Back in medieval times in Europe, ringing a church bell was thought to protect the local village from a certain type of weather. In recognition of this purpose, it was common for church bells to be inscribed with the words "Fulgara frango," meaning "I break the lightning".
A commonly held but rather deleterious belief in those days was that the sound of church bells could divert lightning. Unfortunately, in one 33 year span, more than 100 bell-ringers lost their lives disproving this theory, so the bell inscriptions disappeared pretty quickly; but, the Latin word for lightning "fulgurate" survived and became the root of the English word fulgarite meaning lightning fused sand.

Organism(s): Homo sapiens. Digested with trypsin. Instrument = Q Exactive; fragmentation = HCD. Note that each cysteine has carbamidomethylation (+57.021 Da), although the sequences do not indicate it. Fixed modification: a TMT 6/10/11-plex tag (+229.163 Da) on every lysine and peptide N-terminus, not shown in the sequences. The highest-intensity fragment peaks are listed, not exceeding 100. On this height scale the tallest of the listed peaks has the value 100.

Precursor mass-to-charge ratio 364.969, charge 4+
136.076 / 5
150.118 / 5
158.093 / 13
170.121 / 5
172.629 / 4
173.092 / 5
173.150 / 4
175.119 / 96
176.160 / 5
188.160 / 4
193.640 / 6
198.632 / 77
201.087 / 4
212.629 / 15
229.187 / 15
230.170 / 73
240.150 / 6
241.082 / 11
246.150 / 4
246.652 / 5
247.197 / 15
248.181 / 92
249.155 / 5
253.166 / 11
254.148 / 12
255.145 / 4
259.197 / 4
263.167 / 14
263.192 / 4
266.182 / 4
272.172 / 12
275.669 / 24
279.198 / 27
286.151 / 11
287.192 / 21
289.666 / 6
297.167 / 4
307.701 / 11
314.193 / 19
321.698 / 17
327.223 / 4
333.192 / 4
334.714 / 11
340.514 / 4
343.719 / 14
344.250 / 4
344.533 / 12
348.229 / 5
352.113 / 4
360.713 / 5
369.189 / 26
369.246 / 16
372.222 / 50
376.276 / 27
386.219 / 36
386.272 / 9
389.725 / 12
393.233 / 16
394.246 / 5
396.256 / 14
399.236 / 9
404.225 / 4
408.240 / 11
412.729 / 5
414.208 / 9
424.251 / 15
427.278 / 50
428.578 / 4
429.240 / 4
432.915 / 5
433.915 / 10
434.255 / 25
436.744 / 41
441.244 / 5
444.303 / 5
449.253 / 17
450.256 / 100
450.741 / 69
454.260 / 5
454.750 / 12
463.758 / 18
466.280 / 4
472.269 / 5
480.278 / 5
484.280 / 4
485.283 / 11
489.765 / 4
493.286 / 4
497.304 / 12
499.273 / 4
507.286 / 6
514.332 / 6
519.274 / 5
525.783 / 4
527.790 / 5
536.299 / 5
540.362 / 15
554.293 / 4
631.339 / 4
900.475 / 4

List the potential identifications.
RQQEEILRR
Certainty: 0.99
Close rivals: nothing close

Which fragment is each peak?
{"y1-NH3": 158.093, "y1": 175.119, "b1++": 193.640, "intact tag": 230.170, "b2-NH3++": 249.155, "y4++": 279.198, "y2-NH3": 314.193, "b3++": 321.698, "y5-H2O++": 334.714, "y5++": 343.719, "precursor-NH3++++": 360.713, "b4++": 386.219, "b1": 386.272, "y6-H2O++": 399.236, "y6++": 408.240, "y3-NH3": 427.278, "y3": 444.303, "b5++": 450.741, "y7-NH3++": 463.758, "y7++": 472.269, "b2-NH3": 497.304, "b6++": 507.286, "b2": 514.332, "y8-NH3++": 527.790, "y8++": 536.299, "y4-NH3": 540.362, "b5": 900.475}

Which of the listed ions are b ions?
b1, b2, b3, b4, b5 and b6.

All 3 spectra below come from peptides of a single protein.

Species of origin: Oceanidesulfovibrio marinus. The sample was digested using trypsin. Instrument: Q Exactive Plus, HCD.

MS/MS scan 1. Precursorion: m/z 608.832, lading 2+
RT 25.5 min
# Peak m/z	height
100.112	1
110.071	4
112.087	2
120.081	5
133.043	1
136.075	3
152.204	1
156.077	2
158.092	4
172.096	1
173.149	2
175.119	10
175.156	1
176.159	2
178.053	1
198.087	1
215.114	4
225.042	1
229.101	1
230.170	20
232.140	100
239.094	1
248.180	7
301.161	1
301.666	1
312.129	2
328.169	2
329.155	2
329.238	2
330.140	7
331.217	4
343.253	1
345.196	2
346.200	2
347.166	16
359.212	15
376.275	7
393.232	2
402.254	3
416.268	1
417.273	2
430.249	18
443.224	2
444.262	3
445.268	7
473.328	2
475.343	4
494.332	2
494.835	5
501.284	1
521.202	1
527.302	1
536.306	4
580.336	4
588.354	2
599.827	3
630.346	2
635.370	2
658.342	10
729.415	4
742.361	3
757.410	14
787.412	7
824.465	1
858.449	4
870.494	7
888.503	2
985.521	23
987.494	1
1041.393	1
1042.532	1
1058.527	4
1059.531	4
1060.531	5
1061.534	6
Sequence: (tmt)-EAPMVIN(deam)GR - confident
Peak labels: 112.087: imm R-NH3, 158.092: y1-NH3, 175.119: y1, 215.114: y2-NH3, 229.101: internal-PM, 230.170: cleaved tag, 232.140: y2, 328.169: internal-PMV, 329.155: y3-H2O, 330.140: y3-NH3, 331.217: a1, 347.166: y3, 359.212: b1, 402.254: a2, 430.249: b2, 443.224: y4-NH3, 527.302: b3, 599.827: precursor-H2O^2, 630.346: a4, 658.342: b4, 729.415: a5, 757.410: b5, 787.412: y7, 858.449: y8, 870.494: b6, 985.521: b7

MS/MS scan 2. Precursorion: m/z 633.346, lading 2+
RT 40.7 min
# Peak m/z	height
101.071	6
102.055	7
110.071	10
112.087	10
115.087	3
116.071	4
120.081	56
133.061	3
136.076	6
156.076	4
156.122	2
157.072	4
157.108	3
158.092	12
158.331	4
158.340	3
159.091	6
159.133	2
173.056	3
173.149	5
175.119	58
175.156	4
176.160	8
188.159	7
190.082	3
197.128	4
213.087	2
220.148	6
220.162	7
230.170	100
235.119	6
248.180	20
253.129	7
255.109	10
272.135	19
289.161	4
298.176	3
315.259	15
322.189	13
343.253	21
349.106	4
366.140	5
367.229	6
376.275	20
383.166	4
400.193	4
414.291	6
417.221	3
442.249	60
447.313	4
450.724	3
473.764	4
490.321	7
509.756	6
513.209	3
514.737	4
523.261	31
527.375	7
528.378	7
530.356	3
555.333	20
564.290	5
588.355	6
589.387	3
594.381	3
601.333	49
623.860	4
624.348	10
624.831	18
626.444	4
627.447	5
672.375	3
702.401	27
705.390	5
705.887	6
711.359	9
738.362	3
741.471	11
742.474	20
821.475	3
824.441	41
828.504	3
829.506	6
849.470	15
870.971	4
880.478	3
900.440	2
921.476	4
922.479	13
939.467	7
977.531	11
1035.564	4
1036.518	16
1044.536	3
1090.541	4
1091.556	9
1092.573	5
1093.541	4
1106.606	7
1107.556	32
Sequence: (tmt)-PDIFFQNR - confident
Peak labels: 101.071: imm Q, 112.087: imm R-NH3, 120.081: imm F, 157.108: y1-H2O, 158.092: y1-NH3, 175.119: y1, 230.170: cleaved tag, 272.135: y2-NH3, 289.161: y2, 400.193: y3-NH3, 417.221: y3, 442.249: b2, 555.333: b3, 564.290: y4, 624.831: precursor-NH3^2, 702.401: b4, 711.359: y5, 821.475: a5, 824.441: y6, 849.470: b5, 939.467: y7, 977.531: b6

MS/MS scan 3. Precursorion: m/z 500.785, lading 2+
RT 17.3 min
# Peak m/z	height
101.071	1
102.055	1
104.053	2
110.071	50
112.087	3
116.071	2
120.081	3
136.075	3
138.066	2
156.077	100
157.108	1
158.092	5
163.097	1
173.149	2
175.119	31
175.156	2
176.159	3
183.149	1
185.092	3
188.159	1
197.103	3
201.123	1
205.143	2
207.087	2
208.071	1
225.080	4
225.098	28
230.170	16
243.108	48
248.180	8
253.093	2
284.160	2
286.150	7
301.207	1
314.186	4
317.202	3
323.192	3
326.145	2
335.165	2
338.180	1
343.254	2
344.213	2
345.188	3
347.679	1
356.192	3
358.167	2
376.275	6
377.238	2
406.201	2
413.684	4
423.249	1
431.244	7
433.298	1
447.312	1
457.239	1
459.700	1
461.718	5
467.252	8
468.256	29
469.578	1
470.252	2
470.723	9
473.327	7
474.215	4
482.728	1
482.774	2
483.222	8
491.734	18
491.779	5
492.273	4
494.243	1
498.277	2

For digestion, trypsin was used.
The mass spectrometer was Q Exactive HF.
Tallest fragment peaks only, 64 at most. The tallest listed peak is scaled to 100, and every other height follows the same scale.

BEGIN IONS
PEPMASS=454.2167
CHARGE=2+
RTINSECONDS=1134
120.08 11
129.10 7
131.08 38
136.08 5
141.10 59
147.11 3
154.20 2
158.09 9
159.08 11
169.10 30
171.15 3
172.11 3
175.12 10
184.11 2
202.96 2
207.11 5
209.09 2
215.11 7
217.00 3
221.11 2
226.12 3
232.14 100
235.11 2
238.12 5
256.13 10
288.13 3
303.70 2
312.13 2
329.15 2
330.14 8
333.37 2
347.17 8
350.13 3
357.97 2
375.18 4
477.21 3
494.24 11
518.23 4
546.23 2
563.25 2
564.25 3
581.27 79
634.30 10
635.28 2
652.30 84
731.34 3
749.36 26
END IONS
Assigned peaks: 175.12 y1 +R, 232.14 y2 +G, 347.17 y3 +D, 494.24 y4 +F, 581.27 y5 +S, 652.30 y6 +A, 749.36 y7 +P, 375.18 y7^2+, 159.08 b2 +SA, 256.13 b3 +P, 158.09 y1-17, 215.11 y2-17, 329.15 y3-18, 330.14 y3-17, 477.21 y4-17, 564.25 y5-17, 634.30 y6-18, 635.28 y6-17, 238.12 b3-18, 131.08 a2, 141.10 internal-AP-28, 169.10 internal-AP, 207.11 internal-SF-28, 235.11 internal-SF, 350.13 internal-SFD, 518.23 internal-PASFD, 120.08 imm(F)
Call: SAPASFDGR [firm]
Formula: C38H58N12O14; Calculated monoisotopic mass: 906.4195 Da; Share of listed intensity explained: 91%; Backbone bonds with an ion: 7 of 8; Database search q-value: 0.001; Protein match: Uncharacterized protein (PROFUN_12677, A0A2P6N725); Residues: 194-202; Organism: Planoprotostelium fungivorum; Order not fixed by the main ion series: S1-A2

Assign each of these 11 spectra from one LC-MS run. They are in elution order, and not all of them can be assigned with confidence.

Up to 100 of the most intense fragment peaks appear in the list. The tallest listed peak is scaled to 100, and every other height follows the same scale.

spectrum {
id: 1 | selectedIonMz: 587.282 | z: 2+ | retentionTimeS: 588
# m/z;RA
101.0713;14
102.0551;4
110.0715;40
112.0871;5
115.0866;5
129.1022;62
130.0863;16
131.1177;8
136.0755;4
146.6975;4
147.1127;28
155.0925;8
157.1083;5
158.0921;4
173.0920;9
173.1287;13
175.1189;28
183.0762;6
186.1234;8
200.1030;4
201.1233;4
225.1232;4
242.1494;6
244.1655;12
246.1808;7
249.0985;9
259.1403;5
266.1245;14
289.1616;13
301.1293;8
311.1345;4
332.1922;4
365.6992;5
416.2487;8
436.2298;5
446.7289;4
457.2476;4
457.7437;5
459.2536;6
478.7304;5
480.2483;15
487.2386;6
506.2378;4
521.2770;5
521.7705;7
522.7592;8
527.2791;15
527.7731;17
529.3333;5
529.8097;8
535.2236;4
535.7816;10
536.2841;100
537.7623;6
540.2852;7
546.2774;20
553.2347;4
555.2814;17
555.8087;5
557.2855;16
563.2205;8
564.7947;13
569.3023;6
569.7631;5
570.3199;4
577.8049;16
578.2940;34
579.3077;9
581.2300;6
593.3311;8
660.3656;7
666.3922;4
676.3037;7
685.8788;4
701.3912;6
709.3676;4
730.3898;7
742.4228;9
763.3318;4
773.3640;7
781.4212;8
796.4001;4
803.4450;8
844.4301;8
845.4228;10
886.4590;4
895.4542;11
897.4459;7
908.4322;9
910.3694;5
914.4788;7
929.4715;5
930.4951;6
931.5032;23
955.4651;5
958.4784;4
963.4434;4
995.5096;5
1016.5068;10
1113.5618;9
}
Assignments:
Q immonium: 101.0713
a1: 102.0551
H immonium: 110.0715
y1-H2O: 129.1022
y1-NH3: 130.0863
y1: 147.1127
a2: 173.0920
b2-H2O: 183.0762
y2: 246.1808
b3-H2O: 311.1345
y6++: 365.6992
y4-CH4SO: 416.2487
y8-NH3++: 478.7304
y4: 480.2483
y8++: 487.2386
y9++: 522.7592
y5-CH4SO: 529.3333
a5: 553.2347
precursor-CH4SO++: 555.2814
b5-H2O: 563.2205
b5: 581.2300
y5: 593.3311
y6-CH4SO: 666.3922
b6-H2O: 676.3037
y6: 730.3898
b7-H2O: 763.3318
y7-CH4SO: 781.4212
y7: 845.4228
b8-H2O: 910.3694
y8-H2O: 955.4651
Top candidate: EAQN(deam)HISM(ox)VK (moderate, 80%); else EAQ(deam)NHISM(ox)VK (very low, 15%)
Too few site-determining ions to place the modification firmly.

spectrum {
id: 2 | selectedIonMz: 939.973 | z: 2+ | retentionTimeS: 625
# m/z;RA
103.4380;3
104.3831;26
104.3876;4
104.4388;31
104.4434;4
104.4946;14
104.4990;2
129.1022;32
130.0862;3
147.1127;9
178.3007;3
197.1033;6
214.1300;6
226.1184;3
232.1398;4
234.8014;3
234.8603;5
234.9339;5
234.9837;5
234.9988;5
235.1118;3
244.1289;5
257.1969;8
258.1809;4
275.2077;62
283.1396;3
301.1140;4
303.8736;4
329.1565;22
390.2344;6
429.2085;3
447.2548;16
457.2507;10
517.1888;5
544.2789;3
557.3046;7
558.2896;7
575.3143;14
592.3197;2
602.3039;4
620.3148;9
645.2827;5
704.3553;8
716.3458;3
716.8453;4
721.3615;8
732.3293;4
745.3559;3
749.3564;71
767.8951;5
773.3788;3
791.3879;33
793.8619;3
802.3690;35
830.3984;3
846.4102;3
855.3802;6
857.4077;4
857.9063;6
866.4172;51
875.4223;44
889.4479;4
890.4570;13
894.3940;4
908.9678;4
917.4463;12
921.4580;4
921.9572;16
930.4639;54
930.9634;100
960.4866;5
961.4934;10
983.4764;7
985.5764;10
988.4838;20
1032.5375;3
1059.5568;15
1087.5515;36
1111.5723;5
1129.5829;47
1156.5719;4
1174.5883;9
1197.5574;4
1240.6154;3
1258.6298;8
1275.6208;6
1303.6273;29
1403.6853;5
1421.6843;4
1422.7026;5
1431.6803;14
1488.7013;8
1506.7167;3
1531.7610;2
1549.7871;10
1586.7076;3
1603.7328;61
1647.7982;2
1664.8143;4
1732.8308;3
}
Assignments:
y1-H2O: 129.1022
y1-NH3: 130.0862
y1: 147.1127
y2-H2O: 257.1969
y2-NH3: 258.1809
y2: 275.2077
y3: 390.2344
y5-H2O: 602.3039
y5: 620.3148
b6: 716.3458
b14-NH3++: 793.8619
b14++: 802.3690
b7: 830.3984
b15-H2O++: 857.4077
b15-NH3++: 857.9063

Like church bells, sand has no effect on lightning, but lightning has an effect on sand. A fulgurite is formed when lightning discharges between a cloud and the ground. The temperature from electrical resistance in the ground can get so high, that the sand melts in the ground, which later hardens into fragile tubes. These tubes are the fulgurites. They're kind of like lightning fossils. In fact, when excavating fulgurites, scientists use excavation techniques developed by paleontologists for removing dinosaur fossils.
The longest known fulgurite was found in Florida. It consisted of three branches totaling 38 feet. A beautiful sandy sculpture that formed...just like that, church bells ringing, or not.
For pictures of fulgurites, visit weathernotebook.org. Thanks to today's contributing writer, Bryan Yeaton. Our show's senior editor is Jay Allison. Thanks to Subaru, the beauty of all wheel drive, and the National Science Foundation.